Mary Ellen Small

Broker Associate, REALTOR, ABR

My Blog

The Probate Timeline

7/5/2017

The passing of a loved one can throw our world into orbit. Many times the grief process is accompanied with the added (and often unexpected) duty to take on the role of personal representative. A "Personal Representative", or "PR", is a person appointed to administer the estate by the probate court serving the county the decedent last resided. The personal representative can be the executor/executrix or administrator/administratrix, depending on whether there was a valid will, and if there was an executor named.

In Georgia, if a property is not in a fully vested life estate, there is a good chance it will have to pass through probate prior to sale. The PR will receive either "Letters of Testimentary," Letters of Administration with Will Annexed," or "letter of Administration", allowing them to administer the estate, distributing and often selling assets in order to pay the debts and expenses involved in the estate.  For many PR's, this is an enormous responsibility, and they suddenly find themselves overwhelmed. It is highly advised to hire an attorney for legal counsel during this process.

A real estate professional can be a valuable resource during this time.  In addition to providing market comparables and selling real estate, they can often help you by coordinating other services, such as locksmiths, trash removal, cleaners, appraisers, accountants, financial planners, contractors and personal property liquidators, to name a few.

Here is a typical timeline for the probate process to give you an idea of what lies ahead:

 Step                                                                                                                                 Duration

Prepare and File Petition for Probate

1-2 months

Court hearing on the Petition for Probate

2-3 months

The following are issued:  Letters of Administration, Orders for Probate, Duties and Liabilities, Issue Bond (if ordered), & **Letters  Testimentary **

2-4 months

(if not contested)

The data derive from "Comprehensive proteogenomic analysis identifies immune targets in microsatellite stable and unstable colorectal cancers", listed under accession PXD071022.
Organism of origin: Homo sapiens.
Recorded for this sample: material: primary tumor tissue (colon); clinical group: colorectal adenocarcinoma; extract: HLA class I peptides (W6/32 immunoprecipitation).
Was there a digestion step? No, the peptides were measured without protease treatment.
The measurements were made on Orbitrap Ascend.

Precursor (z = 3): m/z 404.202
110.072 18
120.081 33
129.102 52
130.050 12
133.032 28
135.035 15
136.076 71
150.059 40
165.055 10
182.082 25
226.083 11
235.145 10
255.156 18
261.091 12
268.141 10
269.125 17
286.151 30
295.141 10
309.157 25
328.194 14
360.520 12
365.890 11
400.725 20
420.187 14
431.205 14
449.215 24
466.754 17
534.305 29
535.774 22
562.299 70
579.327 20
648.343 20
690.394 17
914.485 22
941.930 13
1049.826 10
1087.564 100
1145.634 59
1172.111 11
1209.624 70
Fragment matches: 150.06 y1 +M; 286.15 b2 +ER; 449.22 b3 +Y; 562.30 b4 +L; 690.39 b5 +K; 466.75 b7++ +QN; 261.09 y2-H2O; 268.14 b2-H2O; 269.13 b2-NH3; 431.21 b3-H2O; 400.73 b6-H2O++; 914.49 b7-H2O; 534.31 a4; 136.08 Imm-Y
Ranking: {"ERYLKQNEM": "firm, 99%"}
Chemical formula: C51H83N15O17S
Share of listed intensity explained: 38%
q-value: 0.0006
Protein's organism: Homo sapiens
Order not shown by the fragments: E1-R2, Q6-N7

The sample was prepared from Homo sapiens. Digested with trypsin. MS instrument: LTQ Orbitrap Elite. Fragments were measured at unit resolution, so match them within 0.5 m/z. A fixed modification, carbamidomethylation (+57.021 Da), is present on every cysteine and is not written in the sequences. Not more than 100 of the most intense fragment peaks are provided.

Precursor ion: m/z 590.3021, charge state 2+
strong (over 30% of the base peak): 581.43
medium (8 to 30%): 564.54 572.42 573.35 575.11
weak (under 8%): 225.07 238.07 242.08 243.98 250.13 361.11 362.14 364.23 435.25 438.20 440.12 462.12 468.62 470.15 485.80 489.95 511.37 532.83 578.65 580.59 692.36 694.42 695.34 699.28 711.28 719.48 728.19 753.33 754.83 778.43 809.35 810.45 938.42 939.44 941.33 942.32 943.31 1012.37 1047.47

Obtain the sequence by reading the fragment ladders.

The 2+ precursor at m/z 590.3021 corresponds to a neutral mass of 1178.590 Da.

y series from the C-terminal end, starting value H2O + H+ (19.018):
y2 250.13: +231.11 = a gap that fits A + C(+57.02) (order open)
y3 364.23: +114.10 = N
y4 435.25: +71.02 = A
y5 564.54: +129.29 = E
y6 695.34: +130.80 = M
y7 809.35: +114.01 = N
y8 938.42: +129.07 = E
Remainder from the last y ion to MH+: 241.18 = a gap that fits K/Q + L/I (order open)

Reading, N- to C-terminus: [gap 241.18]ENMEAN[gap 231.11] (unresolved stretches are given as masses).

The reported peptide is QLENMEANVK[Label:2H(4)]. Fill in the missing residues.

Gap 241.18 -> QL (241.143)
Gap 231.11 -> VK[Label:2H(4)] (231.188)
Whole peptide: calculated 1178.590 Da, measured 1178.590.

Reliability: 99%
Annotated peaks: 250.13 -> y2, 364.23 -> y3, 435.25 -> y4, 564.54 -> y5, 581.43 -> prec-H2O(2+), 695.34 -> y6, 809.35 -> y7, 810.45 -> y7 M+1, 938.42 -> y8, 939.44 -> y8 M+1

Notice to Creditors  

2-4 months

Notice to Department of Health Services Inventory & Appraisement

4-8 months

Pay State and Federal Taxes (if necessary)

6-12 months

Allow or Reject Creditor Claims

 

Possible Preliminary Distributions

 

Notice to Department of Health Services (if deceased received medical)

 

Notice to Franchise Tax Board (if heir is out of state)

 

Claim of Exemption (if assets transfer to a minor)

6-15 months 

Receive Final Tax Letter from State and Federal (if appropriate)

6-18 months

File Petition for Final Distribution and Accounting

8-16 months

Hearing on Petition for final Distribution and Accounting       

 

Order Approving Final Distribution and Accounting

 

Distribution of Assets to Heirs

9-17 months

Final Discharge Order (indicates close of probate case)

9-18 months

Final Distribution of Funds

9-18 months

 

CPRES SealMary Ellen Small is a Certified Probate Real Estate Specialist (C.P.R.E.S.) who understands the process of settling an estate through probate, conservatorship and trust, and is ready to help. Please feel free to reach out to her at soldbymaryellen@gmail.com or 404-395-1177.

The above information is for informational purposes only, and is not intended as legal advice.

Buying a Home in Winter? What to Look for

1/23/2017

By Maria Patterson


While spring and early summer reign as peek home-shopping seasons, there’s no good reason why you can’t find that perfect house in the middle of winter, too. In fact, you might even get a good deal from homeowners who are anxious to sell as soon as possible and don’t want to wait for the spring thaw.

Looking at homes in winter, however, requires a different strategy, so consider the following before you start your search:

- Winter weather may prevent you from getting a good sense of a home’s yard, particularly, if it’s covered in snow. Make sure you’re informed as to the exact size of the plot, patios and decks, and ask your agent to show you pictures of the yard and home’s exterior in the spring and summer, if there aren’t any posted online.

- Ditto for the landscaping. If gardens are a high priority for you, find out which perennials, bulbs, shrubs and flowering trees are planted on the property, and whether or not the owner maintained a vegetable garden. This will give you a sense of what will emerge come spring and what your options are for further gardening endeavors.

- While you can experience the quality of the home’s insulation and heating system first-hand in the winter, you won’t be able to get a feel for the central air. Find out how old the system is, when it was last maintained and make sure the inspector takes an especially close look.

- The natural lighting in a home can be drastically different in winter compared to summer. Take time to notice the number of leafy trees on the property to get an idea of how much shade cover there will be when summer arrives. This will also give you a sense of the leaf clean-up job on deck for fall.

- In cold or inclement winter months, when people tend to hibernate indoors, you may not get a full sense of the neighborhood. Ask the agent about the number of and age range of children in the neighborhood, how active the community is, common traffic patterns and noise level.

The good thing about buying a home in winter is that you’ll be all moved in and ready to enjoy the warm weather when it rolls around. So throw on an extra layer and start your search!

For more real estate information, including a FREE Home Market Analysis and Market Area Statistics, please contact me at maryellen.small@bhhsgeorgia.com or on my mobile phone at 404-395-1177.

Reprinted with permission from RISMedia. ©2017. All rights reserved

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